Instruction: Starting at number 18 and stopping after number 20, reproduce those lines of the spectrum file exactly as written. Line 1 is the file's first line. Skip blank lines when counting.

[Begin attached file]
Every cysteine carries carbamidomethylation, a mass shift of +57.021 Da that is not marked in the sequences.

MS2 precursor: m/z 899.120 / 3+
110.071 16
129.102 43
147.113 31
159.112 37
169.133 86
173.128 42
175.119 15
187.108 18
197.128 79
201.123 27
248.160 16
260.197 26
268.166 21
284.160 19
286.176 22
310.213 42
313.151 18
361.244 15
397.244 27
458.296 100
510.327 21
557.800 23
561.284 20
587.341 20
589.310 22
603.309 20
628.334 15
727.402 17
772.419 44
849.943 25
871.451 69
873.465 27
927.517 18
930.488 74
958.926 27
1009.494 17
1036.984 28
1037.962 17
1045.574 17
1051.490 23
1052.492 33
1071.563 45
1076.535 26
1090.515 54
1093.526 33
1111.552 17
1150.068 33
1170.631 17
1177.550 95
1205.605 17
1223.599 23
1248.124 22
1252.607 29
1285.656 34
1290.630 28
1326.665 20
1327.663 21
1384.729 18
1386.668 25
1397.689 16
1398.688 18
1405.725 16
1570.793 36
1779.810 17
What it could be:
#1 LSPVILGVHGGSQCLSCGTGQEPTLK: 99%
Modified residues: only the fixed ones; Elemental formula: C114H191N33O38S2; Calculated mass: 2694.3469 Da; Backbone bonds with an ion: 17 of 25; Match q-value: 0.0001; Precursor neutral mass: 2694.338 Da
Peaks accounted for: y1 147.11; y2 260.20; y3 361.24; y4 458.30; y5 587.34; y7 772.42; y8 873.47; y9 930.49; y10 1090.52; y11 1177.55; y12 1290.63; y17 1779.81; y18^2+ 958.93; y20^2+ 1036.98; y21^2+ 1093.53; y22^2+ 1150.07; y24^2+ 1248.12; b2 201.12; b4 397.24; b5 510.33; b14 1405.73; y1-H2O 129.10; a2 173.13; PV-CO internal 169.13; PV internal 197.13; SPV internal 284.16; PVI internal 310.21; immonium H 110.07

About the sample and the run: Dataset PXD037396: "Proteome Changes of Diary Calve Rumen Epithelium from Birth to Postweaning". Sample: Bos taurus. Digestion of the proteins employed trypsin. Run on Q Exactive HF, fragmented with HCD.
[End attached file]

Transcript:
310.213 42
313.151 18
361.244 15